In honor of my graduation today from Vassar College, I wanted to write about the Cognitive Science program’s home, Blodgett Hall, and the unique Euthenics program that it once housed.
An article in the Vassar Encyclopedia, The Disappointing First Thrust of Euthenics, details Vassar’s unique and short-lived Euthenics program. The program was inspired by Vassar alumna Ellen Swallow Richards (1870), who was the first woman to be accepted to MIT. She coined the word “euthenics,” the science of controllable environment, from the Greek stems eu (well) and tithemi (to cause). Put another way, euthenics was the development of human well-being through the improvement of living conditions, so it concentrated on the application of scientific principles in protecting air, water, and food. Much emphasis was placed on parents’ roles in assuring a quality life for their children in the future. Some courses included nutrition, food chemistry, child psychology, sanitation, horticulture, sociological and statistical studies, and economic geography.
The college’s President at the time, Henry MacCracken, was very excited to offer this new multidisciplinary subject, and saw euthenics as a progressive movement, a way for women to link their coursework at Vassar with professions afterward. His hope was for sciences and arts to enhance each other, rather than compete, which would be done by teaching them together as one multidisciplinary field.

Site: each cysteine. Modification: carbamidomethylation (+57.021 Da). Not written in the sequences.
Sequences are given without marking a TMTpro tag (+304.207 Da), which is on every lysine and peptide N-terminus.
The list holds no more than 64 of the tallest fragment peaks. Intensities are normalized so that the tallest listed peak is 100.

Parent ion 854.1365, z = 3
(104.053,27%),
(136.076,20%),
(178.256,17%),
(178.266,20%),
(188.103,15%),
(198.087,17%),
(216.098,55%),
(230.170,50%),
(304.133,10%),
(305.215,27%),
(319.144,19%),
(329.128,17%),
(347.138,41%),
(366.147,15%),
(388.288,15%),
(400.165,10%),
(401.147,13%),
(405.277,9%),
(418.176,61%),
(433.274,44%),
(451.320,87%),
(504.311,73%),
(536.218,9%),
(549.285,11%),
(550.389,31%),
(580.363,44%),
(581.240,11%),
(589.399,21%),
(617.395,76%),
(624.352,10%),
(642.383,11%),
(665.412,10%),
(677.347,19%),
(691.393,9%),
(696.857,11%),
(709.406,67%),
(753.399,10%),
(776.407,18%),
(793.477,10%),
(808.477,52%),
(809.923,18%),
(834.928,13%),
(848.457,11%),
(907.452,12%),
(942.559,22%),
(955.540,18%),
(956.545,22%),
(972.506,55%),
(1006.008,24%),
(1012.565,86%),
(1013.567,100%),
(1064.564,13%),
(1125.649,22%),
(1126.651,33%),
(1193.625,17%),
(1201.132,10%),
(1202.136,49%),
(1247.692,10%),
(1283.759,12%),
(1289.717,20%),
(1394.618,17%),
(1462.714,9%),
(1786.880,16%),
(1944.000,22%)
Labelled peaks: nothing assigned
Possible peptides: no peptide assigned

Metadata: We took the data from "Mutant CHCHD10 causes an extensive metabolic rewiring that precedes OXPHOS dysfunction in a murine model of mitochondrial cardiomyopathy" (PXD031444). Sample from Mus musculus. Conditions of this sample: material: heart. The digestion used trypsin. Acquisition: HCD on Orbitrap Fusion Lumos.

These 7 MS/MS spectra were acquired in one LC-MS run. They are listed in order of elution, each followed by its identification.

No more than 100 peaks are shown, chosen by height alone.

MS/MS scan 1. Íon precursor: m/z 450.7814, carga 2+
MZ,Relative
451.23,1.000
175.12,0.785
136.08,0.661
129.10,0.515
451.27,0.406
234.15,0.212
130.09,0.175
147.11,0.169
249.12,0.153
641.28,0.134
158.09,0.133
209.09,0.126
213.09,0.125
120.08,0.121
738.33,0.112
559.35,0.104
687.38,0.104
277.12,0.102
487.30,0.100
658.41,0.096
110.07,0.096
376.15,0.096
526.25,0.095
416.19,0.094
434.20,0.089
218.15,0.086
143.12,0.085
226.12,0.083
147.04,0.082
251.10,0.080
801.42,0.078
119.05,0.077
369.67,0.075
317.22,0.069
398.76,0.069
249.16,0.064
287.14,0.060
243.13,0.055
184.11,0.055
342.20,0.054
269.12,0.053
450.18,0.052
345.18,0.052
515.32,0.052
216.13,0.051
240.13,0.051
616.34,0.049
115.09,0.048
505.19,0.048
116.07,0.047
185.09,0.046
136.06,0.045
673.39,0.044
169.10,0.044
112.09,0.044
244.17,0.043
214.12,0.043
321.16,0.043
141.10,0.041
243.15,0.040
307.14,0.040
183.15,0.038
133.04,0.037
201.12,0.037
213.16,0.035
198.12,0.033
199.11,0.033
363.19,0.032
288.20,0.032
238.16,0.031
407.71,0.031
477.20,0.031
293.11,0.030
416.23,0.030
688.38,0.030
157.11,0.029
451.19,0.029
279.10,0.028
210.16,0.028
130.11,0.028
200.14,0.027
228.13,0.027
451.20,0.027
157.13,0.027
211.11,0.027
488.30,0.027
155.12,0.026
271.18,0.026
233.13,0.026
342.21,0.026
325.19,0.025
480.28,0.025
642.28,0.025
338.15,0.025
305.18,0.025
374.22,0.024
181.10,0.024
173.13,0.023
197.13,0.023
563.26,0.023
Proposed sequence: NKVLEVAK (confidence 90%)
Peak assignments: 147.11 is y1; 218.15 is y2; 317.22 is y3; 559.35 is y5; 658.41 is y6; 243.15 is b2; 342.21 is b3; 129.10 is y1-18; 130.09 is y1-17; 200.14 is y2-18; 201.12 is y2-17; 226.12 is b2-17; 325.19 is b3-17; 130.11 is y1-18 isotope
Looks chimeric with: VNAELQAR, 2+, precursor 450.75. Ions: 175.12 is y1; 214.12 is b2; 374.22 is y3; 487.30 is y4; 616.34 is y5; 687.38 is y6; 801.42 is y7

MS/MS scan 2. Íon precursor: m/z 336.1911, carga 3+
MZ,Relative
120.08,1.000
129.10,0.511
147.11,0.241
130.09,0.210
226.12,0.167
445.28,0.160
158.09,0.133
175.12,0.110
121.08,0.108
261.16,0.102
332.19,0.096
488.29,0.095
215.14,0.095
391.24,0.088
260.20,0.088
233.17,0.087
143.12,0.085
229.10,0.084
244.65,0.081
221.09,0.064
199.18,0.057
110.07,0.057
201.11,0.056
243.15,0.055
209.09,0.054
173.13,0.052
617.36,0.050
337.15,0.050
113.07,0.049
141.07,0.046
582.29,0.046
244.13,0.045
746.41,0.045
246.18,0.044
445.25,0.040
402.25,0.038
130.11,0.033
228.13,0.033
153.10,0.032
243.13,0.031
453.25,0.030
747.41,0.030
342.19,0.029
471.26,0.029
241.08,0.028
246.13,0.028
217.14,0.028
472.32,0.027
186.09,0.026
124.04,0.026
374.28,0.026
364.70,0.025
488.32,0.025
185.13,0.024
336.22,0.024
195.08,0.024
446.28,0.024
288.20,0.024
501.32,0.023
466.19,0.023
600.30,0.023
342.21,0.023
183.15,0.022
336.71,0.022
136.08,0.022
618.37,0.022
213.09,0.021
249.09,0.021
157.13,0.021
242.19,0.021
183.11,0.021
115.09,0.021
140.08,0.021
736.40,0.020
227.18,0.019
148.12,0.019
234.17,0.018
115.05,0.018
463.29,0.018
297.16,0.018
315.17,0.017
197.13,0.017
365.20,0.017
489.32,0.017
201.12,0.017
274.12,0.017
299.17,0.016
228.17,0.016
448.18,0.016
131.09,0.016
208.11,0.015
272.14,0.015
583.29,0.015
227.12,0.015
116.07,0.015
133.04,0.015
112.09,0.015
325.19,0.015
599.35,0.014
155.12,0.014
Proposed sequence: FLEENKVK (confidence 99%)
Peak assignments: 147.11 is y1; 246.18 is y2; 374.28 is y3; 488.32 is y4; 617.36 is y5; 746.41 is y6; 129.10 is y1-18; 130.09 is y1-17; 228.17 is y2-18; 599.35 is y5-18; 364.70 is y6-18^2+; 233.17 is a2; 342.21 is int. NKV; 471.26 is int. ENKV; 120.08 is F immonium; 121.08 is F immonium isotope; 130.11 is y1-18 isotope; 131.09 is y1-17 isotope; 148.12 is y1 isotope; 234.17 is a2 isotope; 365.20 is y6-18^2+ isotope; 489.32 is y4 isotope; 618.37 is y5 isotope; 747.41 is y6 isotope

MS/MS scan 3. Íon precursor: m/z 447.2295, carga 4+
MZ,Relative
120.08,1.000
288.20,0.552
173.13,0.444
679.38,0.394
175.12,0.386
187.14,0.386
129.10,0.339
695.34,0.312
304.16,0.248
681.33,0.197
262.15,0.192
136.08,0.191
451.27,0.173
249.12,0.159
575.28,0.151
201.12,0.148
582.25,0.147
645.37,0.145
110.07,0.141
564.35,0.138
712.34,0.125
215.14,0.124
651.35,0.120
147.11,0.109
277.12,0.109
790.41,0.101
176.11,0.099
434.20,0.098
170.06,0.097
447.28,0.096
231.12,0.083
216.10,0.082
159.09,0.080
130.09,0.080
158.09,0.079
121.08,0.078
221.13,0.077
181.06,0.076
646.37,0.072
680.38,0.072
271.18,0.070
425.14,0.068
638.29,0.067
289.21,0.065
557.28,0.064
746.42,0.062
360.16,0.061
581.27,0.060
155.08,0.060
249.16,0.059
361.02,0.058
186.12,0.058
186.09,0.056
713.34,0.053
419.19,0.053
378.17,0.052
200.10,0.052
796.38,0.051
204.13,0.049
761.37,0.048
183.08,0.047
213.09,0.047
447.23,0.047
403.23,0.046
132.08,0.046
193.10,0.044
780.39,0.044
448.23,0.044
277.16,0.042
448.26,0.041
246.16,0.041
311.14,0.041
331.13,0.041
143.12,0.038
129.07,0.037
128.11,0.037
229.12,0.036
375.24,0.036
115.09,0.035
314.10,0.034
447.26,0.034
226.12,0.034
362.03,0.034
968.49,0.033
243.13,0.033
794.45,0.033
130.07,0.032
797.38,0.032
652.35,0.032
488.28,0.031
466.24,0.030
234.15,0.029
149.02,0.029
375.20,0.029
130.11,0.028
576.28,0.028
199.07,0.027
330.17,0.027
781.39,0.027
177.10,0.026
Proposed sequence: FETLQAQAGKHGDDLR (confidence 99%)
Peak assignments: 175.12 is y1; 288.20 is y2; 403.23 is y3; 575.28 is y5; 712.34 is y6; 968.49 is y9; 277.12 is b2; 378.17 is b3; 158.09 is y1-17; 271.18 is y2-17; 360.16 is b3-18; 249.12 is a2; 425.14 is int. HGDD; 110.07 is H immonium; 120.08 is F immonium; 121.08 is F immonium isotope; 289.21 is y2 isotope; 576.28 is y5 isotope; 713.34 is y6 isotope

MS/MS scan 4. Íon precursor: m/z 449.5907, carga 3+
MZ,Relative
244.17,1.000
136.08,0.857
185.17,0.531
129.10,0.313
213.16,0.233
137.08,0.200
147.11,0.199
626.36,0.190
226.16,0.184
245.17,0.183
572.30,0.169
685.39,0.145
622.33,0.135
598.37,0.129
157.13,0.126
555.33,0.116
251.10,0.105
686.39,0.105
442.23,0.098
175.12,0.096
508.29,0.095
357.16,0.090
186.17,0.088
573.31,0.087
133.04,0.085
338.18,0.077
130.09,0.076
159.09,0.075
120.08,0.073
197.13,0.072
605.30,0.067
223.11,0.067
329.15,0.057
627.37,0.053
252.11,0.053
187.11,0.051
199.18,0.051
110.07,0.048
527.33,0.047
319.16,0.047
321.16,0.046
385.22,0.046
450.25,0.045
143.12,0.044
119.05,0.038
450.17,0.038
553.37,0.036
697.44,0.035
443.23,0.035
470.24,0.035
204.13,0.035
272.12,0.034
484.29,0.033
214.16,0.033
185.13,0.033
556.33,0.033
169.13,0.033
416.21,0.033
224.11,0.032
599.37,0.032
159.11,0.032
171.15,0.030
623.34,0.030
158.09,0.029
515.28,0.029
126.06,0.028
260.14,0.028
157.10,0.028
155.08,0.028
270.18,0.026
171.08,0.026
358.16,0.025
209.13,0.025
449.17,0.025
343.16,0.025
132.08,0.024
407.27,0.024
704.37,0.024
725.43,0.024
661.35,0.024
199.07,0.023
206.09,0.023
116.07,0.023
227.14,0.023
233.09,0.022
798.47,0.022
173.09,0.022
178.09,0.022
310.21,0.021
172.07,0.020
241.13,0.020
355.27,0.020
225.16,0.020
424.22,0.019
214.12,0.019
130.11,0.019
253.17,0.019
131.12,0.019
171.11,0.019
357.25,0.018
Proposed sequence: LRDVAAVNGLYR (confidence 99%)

The faculty were not as enthusiastic about the idea of euthenics as MacCracken had been. Many believed it would limit women’s development by pushing traditionally feminine fields on them. However, the program was narrowly accepted in 1924 because Minnie Cunnock Blodgett offered to fund the building to house the program. In addition to being equipped with classrooms and labs for the euthenics program, Blodgett Hall also contained a model apartment for the study of interior design and efficient housekeeping, which was also intended to be Blodgett’s residence when she returned to campus. It also included a social museum, displaying exhibits on topics such as tenement housing, racism, and children’s health.
In 1925, Euthenics courses were officially part of the curriculum, but the program was not as popular with the students as MacCracken and Blodgett had hoped, possibly because they were aware of the faculty’s general opposition to the program.
During the Depression, part of Blodgett was repurposed to create a lower cost coop housing opportunity, and after WWII, the Euthenics program was officially removed. One of the biggest problems with the program was that MacCracken presented it at to a traditional faculty just getting used to having autonomy over developing their own single disciplinary programs, making them resistant to the progressive multidisciplinary approach that he envisioned. However, the transient program did set the precedent for a number of multidisciplinary fields that exist at Vassar today, such as Asian Studies, Environmental Studies, and of course, Cognitive Science. Perhaps Euthenics is partly to thank for the Cognitive Science program that has continued to intrigue, excite, and push me throughout 4 awesome years at Vassar.
Van Lengren, K. & Reilly, L. (2004). Vassar College: An architectural tour. Princeton Architectural Press: New York.
Vassar Encyclopedia: The Disappointing First Thrusts of Euthenics